As you’re probably aware, cars are getting smarter.
Even affordable cars have increasingly clever hybrid powertrains, adaptive cruise control and the ability to recognise traffic signs. In the next few years, give or take, they’ll also be able to talk to each other and drive themselves. Amid all the noise around experimentation with autonomous vehicles, smart cities and machine-to-machine communication, there’s an area that receives less attention. And it’s arguably the most important of all – because it’s where you and your passengers sit.
The cabin is going through a ‘smart’ revolution of its own. From the way we access our smartphones’ functionality and interact with instruments (see BMW’s AR dash) to the seating we luxuriate in, all aspects of the in-car experience are being scrutinised and improved.
Audio is no different. Since the late ’90s, the computers that have given cars the ability to improve our drives have also been applied to improve our audio, through a process known as DSP – digital signal processing. DSP is the modification and optimisation of a signal: applying computing horsepower that changes a stream of data to improve efficiency or performance. In-car computer processing can be used almost anywhere data is gathered, interpreted and acted upon: active suspension, torque vectoring, voice recognition and a huge amount more besides. With car audio, DSP is applied to optimise the sound we hear.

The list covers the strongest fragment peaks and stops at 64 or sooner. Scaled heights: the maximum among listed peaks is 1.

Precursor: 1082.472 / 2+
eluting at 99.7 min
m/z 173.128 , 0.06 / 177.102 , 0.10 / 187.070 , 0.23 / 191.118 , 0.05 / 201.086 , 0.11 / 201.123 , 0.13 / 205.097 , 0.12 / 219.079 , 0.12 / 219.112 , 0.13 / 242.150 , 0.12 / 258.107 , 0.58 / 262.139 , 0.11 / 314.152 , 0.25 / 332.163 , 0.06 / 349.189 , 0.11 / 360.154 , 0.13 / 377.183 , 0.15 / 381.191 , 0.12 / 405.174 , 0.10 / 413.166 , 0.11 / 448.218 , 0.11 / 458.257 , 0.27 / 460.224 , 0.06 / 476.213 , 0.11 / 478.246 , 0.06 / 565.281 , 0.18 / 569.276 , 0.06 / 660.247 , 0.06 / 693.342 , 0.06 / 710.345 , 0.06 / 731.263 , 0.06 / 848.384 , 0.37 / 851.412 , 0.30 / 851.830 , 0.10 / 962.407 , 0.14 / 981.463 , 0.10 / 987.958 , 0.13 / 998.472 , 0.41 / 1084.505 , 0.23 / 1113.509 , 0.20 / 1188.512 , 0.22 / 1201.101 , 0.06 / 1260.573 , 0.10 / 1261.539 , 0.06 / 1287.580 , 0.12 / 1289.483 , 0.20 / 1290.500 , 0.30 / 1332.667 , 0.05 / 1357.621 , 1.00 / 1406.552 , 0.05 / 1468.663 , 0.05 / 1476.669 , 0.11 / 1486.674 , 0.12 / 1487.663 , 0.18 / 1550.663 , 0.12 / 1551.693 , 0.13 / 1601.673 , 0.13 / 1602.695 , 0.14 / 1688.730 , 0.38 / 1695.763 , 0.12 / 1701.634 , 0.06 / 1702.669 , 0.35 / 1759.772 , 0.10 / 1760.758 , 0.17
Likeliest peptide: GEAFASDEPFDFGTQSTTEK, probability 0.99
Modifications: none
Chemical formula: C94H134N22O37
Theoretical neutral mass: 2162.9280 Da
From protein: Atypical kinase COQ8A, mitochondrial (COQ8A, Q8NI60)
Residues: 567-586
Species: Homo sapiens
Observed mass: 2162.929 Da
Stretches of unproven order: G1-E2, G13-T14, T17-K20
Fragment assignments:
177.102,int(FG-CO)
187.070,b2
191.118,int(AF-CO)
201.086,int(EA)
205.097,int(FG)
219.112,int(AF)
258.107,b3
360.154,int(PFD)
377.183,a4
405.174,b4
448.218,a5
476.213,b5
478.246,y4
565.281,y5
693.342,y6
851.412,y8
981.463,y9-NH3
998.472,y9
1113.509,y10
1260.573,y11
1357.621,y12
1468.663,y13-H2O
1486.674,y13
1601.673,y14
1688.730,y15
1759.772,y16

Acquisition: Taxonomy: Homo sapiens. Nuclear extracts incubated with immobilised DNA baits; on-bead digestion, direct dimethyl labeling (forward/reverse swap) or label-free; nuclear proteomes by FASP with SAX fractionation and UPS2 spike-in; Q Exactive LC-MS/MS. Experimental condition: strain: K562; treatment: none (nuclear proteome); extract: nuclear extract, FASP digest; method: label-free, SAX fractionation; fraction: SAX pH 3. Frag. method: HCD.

The DSP difference
Gone are the days when mounting a pair of giant subwoofers in the boot constituted a cutting-edge in-car audio experience. The modern car’s cabin has speakers integrated throughout: in the doors, in the pillars, even under the seats. But that presents a challenge.
Traditional stereo hi-fi has us sit in front and between two speakers, so we’re used to feeling as if we’re positioned in the sweet spot, centre stage, with each instrument placed precisely in what hi-fi enthusiasts refer to as the “soundstage”. But with multiple speakers positioned in unusual places in a car, and the various angles and materials that constitute an interior (seats absorb sound waves while metal and glass reflect them, for instance), it’s much more complicated.